- The maxim of quantity, where one tries to be as informative as one possibly can, and gives as much information as is needed, and no more.
- The maxim of quality, where one tries to be truthful, and does not give information that is false or that is not supported by evidence.
- The maxim of relation, where one tries to be relevant, and says things that are pertinent to the discussion.
- The maxim of manner, when one tries to be as clear, as brief, and as orderly as one can in what one says, and where one avoids obscurity and ambiguity.
When violations of Gricean Maxims occur, there are any number of explanations for them, but very common ones are a mismatch of perceptions or agendas among participants in the conversation.
Miranda warnings, and what may or may not follow from them, present interesting material for a look at Gricean conversation in action because they are a situation in which speech is obligatory (on the part of an arresting officer) but not likely to be cooperative (on the part of the detainee). The participants in a conversation begun by Miranda warnings are hardly likely to share a common purpose—indeed, it is more likely that they will be at cross purposes—and so it is to be expected that Gricean maxim violations will occur at nearly every turn.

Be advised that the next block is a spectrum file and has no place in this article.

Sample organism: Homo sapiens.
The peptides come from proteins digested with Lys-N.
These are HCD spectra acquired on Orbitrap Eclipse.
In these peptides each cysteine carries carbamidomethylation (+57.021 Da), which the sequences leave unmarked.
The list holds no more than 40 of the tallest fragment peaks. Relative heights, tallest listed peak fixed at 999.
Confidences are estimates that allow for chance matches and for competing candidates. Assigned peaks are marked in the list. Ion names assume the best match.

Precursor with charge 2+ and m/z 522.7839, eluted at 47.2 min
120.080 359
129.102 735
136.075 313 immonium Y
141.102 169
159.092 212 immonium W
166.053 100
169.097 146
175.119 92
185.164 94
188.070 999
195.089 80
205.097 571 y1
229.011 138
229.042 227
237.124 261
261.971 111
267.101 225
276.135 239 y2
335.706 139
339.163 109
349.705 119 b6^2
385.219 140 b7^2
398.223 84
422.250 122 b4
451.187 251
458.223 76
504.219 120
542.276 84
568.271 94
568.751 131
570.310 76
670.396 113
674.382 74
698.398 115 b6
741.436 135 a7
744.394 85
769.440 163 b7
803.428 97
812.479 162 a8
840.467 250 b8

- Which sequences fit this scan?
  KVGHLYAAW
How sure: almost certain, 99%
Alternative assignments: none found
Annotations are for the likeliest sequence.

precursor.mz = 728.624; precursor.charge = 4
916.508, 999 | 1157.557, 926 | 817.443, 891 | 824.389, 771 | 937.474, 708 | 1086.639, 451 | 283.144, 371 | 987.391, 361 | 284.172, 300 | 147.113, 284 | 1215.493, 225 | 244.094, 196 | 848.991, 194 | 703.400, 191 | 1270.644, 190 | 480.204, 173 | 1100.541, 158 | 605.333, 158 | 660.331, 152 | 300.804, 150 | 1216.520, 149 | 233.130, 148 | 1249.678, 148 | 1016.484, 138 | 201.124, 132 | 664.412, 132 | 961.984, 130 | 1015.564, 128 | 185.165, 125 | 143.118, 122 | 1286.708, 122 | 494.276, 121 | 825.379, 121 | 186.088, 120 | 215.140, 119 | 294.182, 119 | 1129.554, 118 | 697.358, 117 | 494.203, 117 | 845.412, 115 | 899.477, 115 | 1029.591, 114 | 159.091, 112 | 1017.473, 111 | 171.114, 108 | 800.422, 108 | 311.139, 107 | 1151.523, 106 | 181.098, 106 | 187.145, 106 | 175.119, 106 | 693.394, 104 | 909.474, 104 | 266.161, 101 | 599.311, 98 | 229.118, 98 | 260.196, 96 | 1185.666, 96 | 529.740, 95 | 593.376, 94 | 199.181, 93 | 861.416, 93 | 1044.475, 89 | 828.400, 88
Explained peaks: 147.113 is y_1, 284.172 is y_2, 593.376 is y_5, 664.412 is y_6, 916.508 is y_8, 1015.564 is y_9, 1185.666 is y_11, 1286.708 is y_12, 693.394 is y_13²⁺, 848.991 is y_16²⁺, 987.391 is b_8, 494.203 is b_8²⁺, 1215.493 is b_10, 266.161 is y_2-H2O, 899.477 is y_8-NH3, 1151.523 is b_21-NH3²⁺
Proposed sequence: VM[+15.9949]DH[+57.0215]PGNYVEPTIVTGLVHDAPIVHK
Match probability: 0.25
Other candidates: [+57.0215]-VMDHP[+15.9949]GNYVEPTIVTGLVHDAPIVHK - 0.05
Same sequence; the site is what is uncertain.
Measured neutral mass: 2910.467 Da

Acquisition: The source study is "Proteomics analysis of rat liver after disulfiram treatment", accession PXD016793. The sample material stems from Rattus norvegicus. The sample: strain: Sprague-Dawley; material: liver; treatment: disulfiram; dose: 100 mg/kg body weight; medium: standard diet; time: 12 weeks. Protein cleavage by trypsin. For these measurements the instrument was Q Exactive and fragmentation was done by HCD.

All of the important speech events surrounding a modern arrest—declaration of arrest, Miranda warnings, interrogation, denial or confession—are speech acts. A speech act is the performance of an act through speech. Scholarly research about speech acts was more or less contemporaneous with the Miranda decision and continues today. For our purposes it's worth noting that a Miranda warning is a performative speech act—one in which saying it's so makes it so. A Miranda warning changes the reality of the situation. Together with the arrest itself, the warning changes the situation from one in which the normal cooperative rules of conversation might apply to one in which they almost certainly will not. A successfully executed Miranda warning utterly changes the significance of any speech on the part of the arrestee and should have the effect of making him speak only with great caution.